The demise of Tiger Woods makes interesting discussion. The great golfer did not fail at the tee, lose the championship or suddenly discover his exquisite ability to putt had deserted him – no , rather he was triple bogeyed by a cultural value. Morality.

Since the criticism began, thousands of people have commented privately and publicly and generally there seems to be a lack of sympathy for the sportsman. But before you cast another stone, let’s examine this from a marketing viewpoint and let’s proceed with real honesty. What is it all about and who might be responsible?

I have to say that my profession must take its fair share of the blame. Marketers are manipulators. That’s right, our job is to create desire and meet need by manipulation. I have noticed that this word under the latest definition has taken on seriously negative overtones. One dictionary defines it so, “Shrewd or devious management, especially for one’s own advantage.” However according to the earlier dictionaries (1826) it is defined as, “The handling of objects or people”. In other words one can manipulate for good as equally as one can manipulate for evil. Sadly marketers use celebrities for the wrong reasons.
Marketers have persuaded consumers that what a celebrity says is credible, honest and truthful. That when they endorse a product it has their imprimatur. At that point they become spokes people and while the discerning consumers treat them with due caution, even scepticism, the less thoughtful are far less choosy, and they seem to be in the majority. Hence the ‘Celebrity’ becomes the ‘Sellebrity’.

Many ‘Celeb’s are mindless heirs, others are just plain mindless and yet we have taken them and made them graven images, worshipped them and deemed them important, when they are not. We hang on their every word and the media drives this fervour which becomes an endless commodity for the not so ethical.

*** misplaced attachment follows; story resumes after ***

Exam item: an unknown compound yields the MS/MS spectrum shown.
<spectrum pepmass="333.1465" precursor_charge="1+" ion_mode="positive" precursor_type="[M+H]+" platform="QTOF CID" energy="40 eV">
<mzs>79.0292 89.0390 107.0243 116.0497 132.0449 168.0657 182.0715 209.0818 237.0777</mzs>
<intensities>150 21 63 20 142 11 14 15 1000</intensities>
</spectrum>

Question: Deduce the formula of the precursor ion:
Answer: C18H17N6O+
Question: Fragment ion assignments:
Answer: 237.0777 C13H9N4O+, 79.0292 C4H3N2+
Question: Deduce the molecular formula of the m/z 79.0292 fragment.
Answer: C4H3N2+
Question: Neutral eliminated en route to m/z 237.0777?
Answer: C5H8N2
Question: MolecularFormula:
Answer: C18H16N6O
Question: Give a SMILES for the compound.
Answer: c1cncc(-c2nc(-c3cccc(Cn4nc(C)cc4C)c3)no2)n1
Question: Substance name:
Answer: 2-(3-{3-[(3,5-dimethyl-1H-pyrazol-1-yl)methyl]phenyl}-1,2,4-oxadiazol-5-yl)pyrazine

Certainly unethical marketers are responsible, but so are the gullible public who, desperate to embrace a hero, find just what they want in the mundane and the banal – and the collateral damage?

The so called Celebrity, under constant surveillance is found wanting and is either destroyed or publicly pilloried. The consumer is dismayed and their method of retaliation is to portray the once worshipped ‘Sellebrity’ through unkind jokes and ridicule. The sponsor withdraws and the world returns to find another sacrificial lamb. The marketer meantime moves on to another unsuspecting future ‘sellebrity’ ready to place their reputation on the line and have their privacy destroyed, all for their moments of fame.

Marketers need to take responsibility sure, but it’s also time for us as consumers to wake up and smell the coffee. We need to decide how we will respond to celebrity status. Certainly we can admire them and respect their talent but understand that these folk bleed, like all of us, visit the toilet and suffer as we do. Being a celebrity does not qualify them to influence or intrude on our opinions, challenge our religion or politics, persuade us to use drugs by example or allow our moral compass to redirect itself and head south.

Remember, when we accept that a celebrity is more worthy or influential than we ourselves, we admit that we are smaller – lesser. In the words of one great intellect,

“Our deepest fear is not that we are inadequate. Our deepest fear is that we are powerful beyond measure. It is our light, not our dark that most frightens us. Your playing small does not serve the world. There is nothing enlightened about shrinking so that other people do not feel insecure around you. We are all meant to shine as children do. Its not just in some of us; it’s in everyone. And as we let our own lights shine, we unconsciously give other people the right to do the same. As we are liberated from our own fear, our presence automatically liberates others.”